Heavy Metal Affliction -- 1973 Dodge Challenger
This week we have a buddy story; a tale of two Mopar fanatics with different strengths and the common bond of a thing for muscle cars built by Dodge. Forza community member Greg Ranocchia, (Gamertag: Tuff Puppers), and his best friend Scott have restored a 1973 Dodge Challenger as a labor of true automotive love
A long time ago, when Ranocchia was just a boy, his neighbor had two Dodge Challengers. This guy had an impact on Ranocchia, not just for his cool cars that he was always wrenching on; he was the iconic “cool” adult, with long hair and a pony tail to boot. He was always happy to entertain his young neighbor by allowing him to watch the mechanic at work and occasionally buckling him into the passenger seat for a “race” down to the corner store for a long-neck Coke. These memories had a lasting impact on Ranocchia and have contributed to his love of everything Mopar.
Years later, the thought of owning a classic ride has always been a dream, but never seemed like a reality that could happen. Ranocchia and Scott regularly hit up car shows, especially the Mopar-only shows. Over the years, their mutual appreciation for the brand has strengthened their friendship. Scott is mechanically minded and had owned a number of classic Mopars before transplanting to the west coast; Ranocchia is a research guy and has tons of knowledge but little technical knowhow. As they’ve visited car shows--and the occasional trip to nearby Infineon Raceway--their well-balanced strengths and shared passion have made them a well-paired restoration team. They just didn’t know it yet.
For a car fan, a car show is like a candy store to a child: everywhere you look there are things that appeal to the eye, and you want everything you see. Walk around the store long enough and eventually you will find something you have to have. Such is the case with Ranocchia. One day, on “Mopar Alley,” at a show in Fremont, CA, Ranocchia found--among its brethren of Darts, Cudas, Demons, Dusters, Chargers and Superbirds-- a shining gold and black 1973 Challenger for sale. Ranocchia and Scott were drawn to the car and Scott immediately said, “You know, you should buy it, that’s totally your car.” Ranocchia could only think of reasons not to buy it but, with a little prodding and a few promises of dedicated assistance from Scott, he took the dive and bought the Challenger from the owner.
The car was a solid candidate for restoration, but sorely needed rescue from the previous owner’s cheap aftermarket parts choices and shoddy attention to detail. Ranocchia found out the car had been languishing for years in a neglected state and was now running. It wasn’t perfect but, with just 56,000 miles and a mostly original 318 V8 bored out to 340, it was easy to see the car’s potential. Ranocchia is somewhat of a perfectionist when it comes to his appreciation of original parts for an original car, so the pair’s work was cut out for them.
In the world of Mopar, the 1970 and 1971 models of the Challenger are highly sought after because, after 1971, the big block 383 or 440 motors were simply were not available. Many muscle car fanatics have stuffed crate motors into post-1971 Challengers, in essence making tribute cars, painting them “Plum Crazy” or “Panther Pink.” That’s all good to those creating their own vision of Mopar beauty, but Ranocchia appreciates the cars that may not have the killer horsepower and $20,000 paint jobs. He loves a survivor, in its original dressings and character that it came out of the factory with. Although his 1973 is not as financially valuable as the earlier big block models, it is somewhat of an endangered species since so many of the small-block Challengers have been cannibalized, modified beyond recognition, or parted out to serve the ever-dwindling supply of original parts. Value for cars such as his have gone up recently as much as 15 percent but, for Ranocchia, it’s not about the eventual value, it’s about the goal. Such is the way of Heavy Metal Affliction, costs do not matter, and value is only measured in the heart.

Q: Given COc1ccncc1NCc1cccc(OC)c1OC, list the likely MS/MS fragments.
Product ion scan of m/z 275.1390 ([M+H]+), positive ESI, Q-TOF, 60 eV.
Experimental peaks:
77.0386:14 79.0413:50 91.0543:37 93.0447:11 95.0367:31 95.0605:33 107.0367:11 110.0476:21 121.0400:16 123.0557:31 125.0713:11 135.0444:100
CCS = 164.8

As the pair commenced the restoration, Scott took control of disassembly, Ranocchia took ownership of researching and sourcing the correct parts and much of the cleaning, prepping and repainting of engine parts that could be kept. A few new swear words were invented as Scott discovered the innumerable incorrect parts or improperly torqued bolts resulting in crushed gaskets. In some cases, it felt like every step forward was followed by three steps back. After five months of living with parts scattered throughout his house, the pair finally brought the reassembled motor to life.
At the first couple of shows they attended, the car was awarded for its originality, including second place in the “Under Restoration” category, even among much higher profile cars. It was also awarded Sponsors Choice for the duo’s attention to original details. Recently the Challenger won a third place trophy in the E body class at the Sacramento Mopars show. Ranocchia and his buddy Scott never expected to win at shows but their hard work, determination, attention to detail, and shared fervor for true-to-spec restoration is getting the notoriety it deserves.
As is so often the case with restoration projects, the Challenger isn’t finished yet. As you can see from these pictures, the car is a gem, but Ranocchia has future plans to replace the black vinyl top with the proper white one, but not until it makes sense to do so. The door panels were replaced with black reproduction versions; eventually they will be replaced with higher quality white (as per original). Details continue to pop up and get addressed and you can bet the awards will keep coming in as the car reaches its full potential.
Check out the full gallery of the Challenger.